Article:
Fandom Gets Political

If you haven’t seen this week’s episode of Arrow, there’s an interesting conversation about gun control that happens between Felicity [Emily Bett Rickards], Curtis [Echo Kellum], and Rene [Rick Gonzalez]. Rene argues that guns can save lives, Curtis suggests that guns create more violence, and Felicity’s discomfort with their confrontation leads Curtis to argue that, on a national scale, we need to be able to have the hard conversations in a civil, respectful manner. This had me thinking about some of the other powerful, political (or semi-political) stances we’ve seen in fandom TV  lately. Here are a few:

  • Supergirl: Alex Danvers [Chyler Leigh] and Maggie Sawyer’s [Floriana Lima] beautiful and touching relationship, and Alex’s emotionally resonant coming out.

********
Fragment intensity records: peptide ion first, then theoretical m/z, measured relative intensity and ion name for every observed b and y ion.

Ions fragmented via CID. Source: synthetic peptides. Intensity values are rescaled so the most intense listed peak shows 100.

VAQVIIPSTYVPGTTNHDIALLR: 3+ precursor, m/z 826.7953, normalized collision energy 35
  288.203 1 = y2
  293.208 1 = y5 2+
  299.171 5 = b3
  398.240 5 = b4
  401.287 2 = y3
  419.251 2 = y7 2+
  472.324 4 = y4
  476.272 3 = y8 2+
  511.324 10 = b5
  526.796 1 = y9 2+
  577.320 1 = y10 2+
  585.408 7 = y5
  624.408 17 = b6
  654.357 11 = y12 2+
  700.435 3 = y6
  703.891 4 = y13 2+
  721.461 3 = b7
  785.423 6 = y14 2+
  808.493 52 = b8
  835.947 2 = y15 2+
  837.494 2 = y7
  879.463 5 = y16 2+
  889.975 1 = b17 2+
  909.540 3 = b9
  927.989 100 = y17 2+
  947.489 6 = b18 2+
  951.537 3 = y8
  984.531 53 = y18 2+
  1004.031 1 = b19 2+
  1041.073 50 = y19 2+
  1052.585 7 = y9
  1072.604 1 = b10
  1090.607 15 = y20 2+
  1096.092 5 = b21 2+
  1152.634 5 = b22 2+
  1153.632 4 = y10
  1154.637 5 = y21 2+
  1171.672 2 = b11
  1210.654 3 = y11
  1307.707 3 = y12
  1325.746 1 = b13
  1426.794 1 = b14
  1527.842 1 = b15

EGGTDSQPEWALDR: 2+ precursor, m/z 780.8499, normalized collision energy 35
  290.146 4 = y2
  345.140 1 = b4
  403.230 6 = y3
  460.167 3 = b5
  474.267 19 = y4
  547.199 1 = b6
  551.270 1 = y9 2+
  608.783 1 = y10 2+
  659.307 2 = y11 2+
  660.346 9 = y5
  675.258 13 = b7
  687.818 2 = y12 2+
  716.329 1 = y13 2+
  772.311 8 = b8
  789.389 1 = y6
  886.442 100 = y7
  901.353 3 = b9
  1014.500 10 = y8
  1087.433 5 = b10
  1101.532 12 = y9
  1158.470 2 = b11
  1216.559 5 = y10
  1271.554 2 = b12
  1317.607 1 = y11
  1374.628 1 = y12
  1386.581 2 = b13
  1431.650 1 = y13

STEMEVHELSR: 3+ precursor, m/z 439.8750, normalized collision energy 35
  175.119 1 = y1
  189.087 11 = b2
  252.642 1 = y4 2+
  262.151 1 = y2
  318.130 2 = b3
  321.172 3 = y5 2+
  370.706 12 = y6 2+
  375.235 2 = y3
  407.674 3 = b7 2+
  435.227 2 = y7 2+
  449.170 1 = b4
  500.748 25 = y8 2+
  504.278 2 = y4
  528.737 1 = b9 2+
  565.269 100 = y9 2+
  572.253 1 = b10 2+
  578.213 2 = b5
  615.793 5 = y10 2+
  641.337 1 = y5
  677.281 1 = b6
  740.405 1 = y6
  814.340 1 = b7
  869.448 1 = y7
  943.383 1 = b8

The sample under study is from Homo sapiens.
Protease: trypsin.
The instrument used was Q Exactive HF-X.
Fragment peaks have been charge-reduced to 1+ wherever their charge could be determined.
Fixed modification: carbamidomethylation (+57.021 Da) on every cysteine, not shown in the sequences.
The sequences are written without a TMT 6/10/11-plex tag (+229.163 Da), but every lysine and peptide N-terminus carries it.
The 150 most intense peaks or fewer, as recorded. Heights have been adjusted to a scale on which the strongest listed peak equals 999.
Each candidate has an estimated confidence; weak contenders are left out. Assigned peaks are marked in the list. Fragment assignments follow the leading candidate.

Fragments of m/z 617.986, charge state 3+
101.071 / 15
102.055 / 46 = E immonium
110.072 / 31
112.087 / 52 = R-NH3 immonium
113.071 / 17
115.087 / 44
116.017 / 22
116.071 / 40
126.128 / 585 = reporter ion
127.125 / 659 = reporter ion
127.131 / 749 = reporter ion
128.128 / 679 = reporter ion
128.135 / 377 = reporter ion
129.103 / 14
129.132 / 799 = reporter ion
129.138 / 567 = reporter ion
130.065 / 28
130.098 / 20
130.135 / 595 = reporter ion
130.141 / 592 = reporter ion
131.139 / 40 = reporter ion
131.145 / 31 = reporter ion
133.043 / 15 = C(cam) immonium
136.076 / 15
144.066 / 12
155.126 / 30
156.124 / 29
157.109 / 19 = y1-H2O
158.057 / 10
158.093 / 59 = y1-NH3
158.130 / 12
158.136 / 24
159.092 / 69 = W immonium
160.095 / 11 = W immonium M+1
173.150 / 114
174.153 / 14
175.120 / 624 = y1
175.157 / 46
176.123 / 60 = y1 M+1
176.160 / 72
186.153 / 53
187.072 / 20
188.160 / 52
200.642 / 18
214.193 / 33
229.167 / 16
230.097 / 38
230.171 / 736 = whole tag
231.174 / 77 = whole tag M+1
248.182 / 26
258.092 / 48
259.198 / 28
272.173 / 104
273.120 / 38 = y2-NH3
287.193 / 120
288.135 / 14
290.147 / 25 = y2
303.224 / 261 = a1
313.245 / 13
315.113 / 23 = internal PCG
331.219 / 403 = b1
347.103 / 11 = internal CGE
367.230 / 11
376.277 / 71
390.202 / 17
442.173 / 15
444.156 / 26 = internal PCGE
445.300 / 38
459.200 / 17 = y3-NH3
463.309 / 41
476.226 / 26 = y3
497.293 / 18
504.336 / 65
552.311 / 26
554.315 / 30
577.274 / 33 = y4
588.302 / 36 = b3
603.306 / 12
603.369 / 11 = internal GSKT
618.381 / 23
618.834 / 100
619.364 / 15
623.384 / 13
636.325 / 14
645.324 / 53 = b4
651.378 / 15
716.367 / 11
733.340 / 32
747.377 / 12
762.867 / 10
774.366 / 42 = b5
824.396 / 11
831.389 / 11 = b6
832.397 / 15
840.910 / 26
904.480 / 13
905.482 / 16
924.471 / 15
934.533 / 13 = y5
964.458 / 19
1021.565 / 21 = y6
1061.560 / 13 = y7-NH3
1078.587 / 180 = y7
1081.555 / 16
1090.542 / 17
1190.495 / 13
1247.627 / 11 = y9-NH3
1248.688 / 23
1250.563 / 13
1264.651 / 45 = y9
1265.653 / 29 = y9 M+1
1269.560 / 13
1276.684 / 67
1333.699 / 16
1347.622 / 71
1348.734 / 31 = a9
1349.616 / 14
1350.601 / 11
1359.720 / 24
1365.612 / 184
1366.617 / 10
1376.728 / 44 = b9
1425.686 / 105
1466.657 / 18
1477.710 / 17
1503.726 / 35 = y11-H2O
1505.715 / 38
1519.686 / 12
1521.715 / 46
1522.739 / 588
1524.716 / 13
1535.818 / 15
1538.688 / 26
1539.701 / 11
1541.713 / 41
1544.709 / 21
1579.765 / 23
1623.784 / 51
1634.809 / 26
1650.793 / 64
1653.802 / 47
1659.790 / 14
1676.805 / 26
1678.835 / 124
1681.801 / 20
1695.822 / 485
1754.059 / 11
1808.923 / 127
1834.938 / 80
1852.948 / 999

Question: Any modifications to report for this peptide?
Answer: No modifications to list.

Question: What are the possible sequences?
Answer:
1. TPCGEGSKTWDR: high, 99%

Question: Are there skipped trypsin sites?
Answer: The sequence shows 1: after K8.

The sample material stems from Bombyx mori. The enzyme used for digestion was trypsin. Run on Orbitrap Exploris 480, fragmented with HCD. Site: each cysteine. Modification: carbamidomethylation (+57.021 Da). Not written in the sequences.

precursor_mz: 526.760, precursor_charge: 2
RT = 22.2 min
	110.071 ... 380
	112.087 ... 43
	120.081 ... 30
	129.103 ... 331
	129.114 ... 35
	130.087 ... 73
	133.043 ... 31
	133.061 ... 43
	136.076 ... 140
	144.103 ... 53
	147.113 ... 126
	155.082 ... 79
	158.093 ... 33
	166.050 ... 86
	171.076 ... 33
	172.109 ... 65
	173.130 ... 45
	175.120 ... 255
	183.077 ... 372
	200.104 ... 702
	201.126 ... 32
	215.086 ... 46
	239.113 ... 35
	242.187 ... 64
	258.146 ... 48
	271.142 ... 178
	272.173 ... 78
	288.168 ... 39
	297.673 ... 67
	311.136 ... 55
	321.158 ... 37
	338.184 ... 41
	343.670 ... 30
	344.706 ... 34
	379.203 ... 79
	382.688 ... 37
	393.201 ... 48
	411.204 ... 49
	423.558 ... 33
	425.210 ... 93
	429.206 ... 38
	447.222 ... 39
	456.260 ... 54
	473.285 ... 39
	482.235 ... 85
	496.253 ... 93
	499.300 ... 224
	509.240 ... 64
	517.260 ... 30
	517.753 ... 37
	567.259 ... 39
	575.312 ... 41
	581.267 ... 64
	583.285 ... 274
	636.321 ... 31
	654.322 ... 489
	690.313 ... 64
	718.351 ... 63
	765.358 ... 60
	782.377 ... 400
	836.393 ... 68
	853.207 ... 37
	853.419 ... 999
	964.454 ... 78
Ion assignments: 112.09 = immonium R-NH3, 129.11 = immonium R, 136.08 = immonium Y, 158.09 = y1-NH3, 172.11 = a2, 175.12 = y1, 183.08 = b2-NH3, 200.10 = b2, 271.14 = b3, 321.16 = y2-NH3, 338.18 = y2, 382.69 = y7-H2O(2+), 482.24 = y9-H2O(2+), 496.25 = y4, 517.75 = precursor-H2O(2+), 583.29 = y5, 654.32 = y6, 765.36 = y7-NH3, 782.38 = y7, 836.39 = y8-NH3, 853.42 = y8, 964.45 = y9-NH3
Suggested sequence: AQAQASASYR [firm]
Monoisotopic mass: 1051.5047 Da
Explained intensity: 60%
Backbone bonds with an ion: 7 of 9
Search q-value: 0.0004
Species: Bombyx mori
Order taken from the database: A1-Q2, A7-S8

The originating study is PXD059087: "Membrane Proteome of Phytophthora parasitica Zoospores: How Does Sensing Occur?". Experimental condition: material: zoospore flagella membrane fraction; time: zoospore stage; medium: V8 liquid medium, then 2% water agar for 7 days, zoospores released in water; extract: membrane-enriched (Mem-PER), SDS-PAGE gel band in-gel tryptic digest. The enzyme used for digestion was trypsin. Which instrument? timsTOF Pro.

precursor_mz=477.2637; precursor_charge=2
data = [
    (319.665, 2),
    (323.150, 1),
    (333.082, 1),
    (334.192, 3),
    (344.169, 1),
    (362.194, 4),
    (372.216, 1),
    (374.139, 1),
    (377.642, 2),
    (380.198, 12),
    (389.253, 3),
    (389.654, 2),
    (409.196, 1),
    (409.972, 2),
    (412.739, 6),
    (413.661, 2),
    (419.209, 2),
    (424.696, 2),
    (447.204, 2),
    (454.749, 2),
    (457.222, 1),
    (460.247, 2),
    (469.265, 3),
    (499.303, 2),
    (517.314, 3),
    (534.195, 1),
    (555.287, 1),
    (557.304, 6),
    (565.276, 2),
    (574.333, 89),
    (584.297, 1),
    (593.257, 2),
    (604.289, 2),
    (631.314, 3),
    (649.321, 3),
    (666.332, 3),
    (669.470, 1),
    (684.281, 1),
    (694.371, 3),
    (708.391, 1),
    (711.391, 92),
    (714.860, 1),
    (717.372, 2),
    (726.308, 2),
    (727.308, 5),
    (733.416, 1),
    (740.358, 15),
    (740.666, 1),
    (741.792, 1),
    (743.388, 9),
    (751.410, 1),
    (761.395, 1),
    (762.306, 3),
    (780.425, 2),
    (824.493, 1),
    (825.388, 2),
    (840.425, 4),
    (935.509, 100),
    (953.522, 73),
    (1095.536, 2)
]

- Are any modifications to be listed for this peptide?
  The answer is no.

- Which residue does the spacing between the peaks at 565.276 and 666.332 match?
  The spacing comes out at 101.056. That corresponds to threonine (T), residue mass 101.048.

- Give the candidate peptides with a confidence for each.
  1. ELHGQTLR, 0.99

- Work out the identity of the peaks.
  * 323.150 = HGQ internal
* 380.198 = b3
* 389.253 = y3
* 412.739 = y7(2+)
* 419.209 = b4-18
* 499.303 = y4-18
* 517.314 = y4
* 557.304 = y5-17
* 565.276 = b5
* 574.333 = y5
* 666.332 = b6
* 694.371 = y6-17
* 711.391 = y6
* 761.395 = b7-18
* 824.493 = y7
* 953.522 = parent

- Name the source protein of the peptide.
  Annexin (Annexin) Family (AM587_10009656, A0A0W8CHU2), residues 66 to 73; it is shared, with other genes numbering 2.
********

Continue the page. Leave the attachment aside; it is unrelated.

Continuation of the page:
• Agents of S.H.I.E.L.D: The continued persecution of the Inhumans — those seen as “other.
  • Supergirl: J’onn’s [David Harewood] recognition of the fact that M’Gann’s [Sharon Leal] ethnicity doesn’t automatically make her evil.
  • Legion: The pointing out of misconceptions about mental health.
  • The Walking Dead: The proposition that Negan’s [Jeffrey Dean Morgan] leadership by bullying won’t stand — that arrogant, self-interested leaders will not be tolerated.
  • Gotham: Bruce [David Mazouz] continuing to solidify his philosophy that the people of Gotham are basically good — in stark contrast to the much more cynical philosophy of Jerome/the probable future Joker [Cameron Riley Monaghan].

These are just a few examples. But it’s very encouraging to see that, given the current political climate, our favorite shows are tackling some of these difficult topics and offering us a more optimistic outlook.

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